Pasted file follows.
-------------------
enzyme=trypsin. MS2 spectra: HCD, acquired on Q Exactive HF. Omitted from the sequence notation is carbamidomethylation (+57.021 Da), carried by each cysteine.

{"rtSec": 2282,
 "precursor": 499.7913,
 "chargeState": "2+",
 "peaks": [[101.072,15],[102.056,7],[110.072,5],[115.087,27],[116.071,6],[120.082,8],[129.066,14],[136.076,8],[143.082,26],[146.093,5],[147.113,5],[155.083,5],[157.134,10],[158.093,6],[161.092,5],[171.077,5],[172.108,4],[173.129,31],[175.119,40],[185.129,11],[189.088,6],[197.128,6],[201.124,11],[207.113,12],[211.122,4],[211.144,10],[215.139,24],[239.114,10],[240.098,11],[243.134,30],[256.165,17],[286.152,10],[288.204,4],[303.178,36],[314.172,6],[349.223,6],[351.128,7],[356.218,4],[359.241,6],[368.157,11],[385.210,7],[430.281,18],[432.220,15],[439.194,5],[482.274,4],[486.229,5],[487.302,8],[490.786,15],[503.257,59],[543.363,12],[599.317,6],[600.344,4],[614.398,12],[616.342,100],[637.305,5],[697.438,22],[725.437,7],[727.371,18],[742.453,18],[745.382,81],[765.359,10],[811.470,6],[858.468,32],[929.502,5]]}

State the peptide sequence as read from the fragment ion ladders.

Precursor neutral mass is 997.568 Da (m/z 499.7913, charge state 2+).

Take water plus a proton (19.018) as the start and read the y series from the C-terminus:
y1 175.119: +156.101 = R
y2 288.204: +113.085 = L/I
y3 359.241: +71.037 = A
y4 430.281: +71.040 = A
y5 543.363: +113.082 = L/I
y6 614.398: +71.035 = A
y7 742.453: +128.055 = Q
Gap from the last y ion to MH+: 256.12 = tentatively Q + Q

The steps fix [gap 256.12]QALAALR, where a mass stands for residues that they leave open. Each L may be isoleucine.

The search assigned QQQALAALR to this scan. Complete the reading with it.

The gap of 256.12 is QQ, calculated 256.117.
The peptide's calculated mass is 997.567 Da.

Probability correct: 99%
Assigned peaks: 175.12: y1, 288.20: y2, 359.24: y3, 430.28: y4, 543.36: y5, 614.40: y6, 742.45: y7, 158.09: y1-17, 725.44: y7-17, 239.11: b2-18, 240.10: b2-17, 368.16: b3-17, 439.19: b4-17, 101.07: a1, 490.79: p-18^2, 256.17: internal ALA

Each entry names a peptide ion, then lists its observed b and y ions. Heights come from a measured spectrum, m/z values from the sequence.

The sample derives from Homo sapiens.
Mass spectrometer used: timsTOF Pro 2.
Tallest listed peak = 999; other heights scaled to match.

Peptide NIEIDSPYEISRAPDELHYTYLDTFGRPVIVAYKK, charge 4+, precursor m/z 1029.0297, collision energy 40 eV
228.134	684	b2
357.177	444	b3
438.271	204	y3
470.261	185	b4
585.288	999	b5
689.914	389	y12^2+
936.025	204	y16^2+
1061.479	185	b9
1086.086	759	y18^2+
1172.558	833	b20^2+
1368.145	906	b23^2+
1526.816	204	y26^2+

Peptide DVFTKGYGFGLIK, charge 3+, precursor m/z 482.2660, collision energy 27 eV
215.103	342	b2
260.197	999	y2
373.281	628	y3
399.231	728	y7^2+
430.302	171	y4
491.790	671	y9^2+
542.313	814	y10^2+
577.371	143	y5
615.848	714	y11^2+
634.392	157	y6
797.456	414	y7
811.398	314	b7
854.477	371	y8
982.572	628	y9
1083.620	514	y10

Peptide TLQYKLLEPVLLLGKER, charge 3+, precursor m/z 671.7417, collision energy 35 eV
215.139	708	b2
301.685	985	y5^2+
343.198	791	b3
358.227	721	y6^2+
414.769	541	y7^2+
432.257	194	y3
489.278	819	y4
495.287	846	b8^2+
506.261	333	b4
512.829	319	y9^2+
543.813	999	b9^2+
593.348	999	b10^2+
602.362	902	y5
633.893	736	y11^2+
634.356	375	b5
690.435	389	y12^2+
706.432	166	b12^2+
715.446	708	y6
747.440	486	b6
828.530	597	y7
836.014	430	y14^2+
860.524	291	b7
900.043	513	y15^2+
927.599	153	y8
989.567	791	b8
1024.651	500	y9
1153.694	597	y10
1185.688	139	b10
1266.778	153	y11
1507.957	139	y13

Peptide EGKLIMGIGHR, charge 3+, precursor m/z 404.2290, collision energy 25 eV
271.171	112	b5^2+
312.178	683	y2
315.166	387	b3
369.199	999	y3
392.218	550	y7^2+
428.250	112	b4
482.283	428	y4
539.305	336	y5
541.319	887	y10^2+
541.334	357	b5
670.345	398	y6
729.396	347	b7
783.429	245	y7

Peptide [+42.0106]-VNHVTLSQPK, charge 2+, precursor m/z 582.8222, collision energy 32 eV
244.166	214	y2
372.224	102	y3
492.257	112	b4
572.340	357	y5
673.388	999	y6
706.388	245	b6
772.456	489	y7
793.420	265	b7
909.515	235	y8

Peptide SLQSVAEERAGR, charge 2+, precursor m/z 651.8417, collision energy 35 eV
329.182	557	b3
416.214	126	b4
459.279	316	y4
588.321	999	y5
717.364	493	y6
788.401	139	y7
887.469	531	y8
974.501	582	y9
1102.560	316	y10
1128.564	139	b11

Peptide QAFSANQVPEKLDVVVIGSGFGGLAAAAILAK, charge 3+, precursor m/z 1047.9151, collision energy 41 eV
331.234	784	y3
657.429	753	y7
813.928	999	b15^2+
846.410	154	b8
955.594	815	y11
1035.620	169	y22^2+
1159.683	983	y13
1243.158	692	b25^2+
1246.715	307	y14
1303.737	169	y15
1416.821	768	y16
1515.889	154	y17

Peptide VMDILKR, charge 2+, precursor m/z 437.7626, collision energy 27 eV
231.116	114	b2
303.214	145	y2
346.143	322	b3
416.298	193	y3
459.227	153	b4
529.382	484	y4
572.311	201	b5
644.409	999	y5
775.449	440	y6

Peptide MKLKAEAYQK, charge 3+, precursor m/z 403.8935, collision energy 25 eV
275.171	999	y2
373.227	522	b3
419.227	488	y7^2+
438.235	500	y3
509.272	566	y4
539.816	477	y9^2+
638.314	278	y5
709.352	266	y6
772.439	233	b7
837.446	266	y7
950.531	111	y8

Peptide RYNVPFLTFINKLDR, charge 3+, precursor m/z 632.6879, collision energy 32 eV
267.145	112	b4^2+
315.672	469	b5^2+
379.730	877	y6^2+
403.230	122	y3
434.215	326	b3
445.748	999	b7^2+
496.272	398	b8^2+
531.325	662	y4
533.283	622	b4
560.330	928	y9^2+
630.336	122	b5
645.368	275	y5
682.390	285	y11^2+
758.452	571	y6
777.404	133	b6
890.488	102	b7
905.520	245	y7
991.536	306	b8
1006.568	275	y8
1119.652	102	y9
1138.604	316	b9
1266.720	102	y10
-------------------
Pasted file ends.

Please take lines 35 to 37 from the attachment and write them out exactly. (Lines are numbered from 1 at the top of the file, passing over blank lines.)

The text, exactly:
1061.479	185	b9
1086.086	759	y18^2+
1172.558	833	b20^2+